Information Literacy, One Half Unit
1/2 Unit Flexible Course
Course Description: In this course, you will learn research skills using the library and online resources. We will practice different search strategies and techniques to evaluate information so that you can use information resources as genuine learning tools and become successful students and researchers.
We are pleased that you selected this self-paced course to fulfill your unique educational needs. You are now a member of the Mizzou K-12's large and diverse student body—a student body that comes from all parts of the United States and many parts of the world.
Although the freedom to choose when and where to study is a privilege, it is also a responsibility that requires motivation and self-discipline. To succeed at self-paced learning, you will need to develop a study plan by setting realistic goals and working toward them.
What is information and why should you become information literate? Merriam-Webster defines information as “knowledge that you get about someone or something: facts or details about a subject.” It further explains in the full definition that information is “the communication or reception of knowledge or intelligence.” Information is “knowledge obtained from investigation, study or instruction, intelligence, news, facts, data.” Information may be constructed (in fact, I’m constructing information about this course right now) and measured. If you are literate about information, you know where to look for information on a specific subject.
Information comes in many forms, and while some information is reliable and correct, some of it is wrong or unreliable. What makes information reliable? In large part, it is the sources distributing the information. Information Literacy is the ability to understand the difference between reliable and unreliable sources of information, as well as to search for and finding the best source of information for specific information needs and queries. You’ll practice finding, assembling, and assessing information.
For instance, in a library filled with books and no online service, you may need to find information about dogs. Information literacy will help you be a more efficient and effective researcher because you will learn that you should first look in encyclopedias, then move on to books about dogs, then glance in the periodicals section and see if they have “Dog Fancy.” (You would know not to look in a world atlas for information about your favorite type of dog, and that dictionaries and almanacs may have some information, but not a large amount of specific information.)
If you have online access, you will learn that there are ways to search for specific information about dogs in online encyclopedias, and articles in a variety of periodicals, not just “Dog Fancy.” You may use a database to find information on the American Kennel Club, and the Westminster Dog Show. You might also use that database to find out about how to adopt your favorite breed of dog. You could use the online library/media catalog to find electronic books on dogs—stories, information about how to care for dogs, and tales of brave or important canines—such as Balto. Who knows, there may be a DVD or book about “Old Yeller” for you to borrow electronically.
In this class, you will practice thinking about ways to solve your reference/information questions. You will also practice finding information in different ways and forms. You’ll learn to think of keywords to narrow your search focus, and you’ll assemble information from different types of sources and assess which sources are helpful and which may be ignored, and why. Thanks to our systems of communication, the world is filled with additional information every second. This course will inform and refine your thinking and research skills to help you become a wiser information consumer.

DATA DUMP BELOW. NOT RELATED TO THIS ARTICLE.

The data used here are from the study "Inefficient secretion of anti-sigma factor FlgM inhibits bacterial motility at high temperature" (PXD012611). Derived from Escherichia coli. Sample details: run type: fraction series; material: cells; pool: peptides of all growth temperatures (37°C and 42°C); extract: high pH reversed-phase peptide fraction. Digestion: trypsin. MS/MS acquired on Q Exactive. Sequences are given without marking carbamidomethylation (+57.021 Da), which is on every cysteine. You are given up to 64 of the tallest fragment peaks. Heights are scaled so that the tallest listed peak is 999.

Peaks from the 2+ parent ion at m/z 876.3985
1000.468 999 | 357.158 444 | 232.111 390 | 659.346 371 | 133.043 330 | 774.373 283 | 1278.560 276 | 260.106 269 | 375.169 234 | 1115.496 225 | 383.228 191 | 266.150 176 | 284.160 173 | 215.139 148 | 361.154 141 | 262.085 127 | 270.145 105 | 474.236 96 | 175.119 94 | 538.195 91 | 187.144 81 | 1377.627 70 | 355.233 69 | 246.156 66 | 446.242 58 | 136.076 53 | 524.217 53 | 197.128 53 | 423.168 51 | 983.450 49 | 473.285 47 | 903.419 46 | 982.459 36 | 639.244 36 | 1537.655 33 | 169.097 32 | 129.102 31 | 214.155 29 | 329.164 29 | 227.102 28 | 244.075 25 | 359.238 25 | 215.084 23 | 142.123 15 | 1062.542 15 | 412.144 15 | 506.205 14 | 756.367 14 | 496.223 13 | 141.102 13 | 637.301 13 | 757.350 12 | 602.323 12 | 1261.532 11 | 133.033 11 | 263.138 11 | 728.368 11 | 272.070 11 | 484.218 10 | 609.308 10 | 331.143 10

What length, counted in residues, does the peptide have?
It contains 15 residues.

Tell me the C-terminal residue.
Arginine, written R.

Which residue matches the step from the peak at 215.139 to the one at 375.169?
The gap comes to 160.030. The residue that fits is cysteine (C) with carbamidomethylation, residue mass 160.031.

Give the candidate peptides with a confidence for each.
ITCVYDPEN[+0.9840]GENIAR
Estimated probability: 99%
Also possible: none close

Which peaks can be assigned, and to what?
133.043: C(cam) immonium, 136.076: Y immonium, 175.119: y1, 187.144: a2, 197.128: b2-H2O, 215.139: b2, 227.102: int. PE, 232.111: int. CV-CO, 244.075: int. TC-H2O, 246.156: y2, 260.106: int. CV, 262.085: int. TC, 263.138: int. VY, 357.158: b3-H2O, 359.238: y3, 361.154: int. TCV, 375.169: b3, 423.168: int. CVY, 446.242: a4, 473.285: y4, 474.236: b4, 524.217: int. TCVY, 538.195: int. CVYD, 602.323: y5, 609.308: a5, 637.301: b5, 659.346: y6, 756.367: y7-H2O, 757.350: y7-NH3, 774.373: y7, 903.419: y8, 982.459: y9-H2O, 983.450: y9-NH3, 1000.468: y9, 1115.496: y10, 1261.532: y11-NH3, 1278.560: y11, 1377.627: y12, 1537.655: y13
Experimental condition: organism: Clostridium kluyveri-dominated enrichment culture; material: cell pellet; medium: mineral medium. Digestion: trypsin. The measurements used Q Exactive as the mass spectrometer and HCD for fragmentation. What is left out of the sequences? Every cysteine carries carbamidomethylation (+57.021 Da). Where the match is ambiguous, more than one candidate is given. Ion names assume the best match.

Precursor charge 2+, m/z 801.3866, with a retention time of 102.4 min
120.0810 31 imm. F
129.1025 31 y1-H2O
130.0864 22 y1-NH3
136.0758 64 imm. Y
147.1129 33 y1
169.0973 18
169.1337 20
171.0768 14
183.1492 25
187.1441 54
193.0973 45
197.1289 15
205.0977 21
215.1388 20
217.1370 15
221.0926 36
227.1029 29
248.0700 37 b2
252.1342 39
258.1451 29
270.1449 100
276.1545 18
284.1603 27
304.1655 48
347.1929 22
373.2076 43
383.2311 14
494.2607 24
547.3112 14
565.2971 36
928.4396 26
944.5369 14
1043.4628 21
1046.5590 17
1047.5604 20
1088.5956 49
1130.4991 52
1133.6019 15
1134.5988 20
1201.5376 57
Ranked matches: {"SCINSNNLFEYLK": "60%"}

Definitions from: http://www.merriam-webster.com/
At the end of this course, you should be able to accomplish the following:
- Discuss the role of information historically and in your personal life.
- Discuss the nature of information, its creation, and the different forms it can take.
- Demonstrate an understanding as to how the information you need influences the information you will use.
- Identify an area you'd like to research for the course project, the Paper Trail.
- Determine what information you need for your Paper Trail.
- Use different criteria to determine the quality of information.
- Demonstrate an understanding of what reference books are, their uses/purpose, and where these items can be found.
- Perform preliminary research on topics using reference materials that will assist in mapping out topics and pinpointing areas within a topic for research
- Learn how to brainstorm a topic by creating a concept map or an outline.
- Create a workable research question.
- Start using a database for your research.
- Evaluate information resources based on their relevancy.
- Demonstrate an expanded understanding of evaluation.
- Identify key points and arguments.
- Satisfy the requirements of your Paper Trail assignment.
- Discuss how a good research question will guide research and revise your question.
- Demonstrate the difference between the Internet, an E-reference resource, and a database.
- Demonstrate when to use Web resources as opposed to print resources.
- Apply the elements of evaluation to resources found on the Web.
- Construct and explain the information timeline and its relevance to your selection of resources.
- Describe the differences between various formats of information.
- Describe the differences in the audience for these diverse publications.
- Evaluate issues of trust about periodicals.
- Perform advanced database searches.
- Demonstrate an understanding as to how audience influences are advertising and how advertising influences content/bias.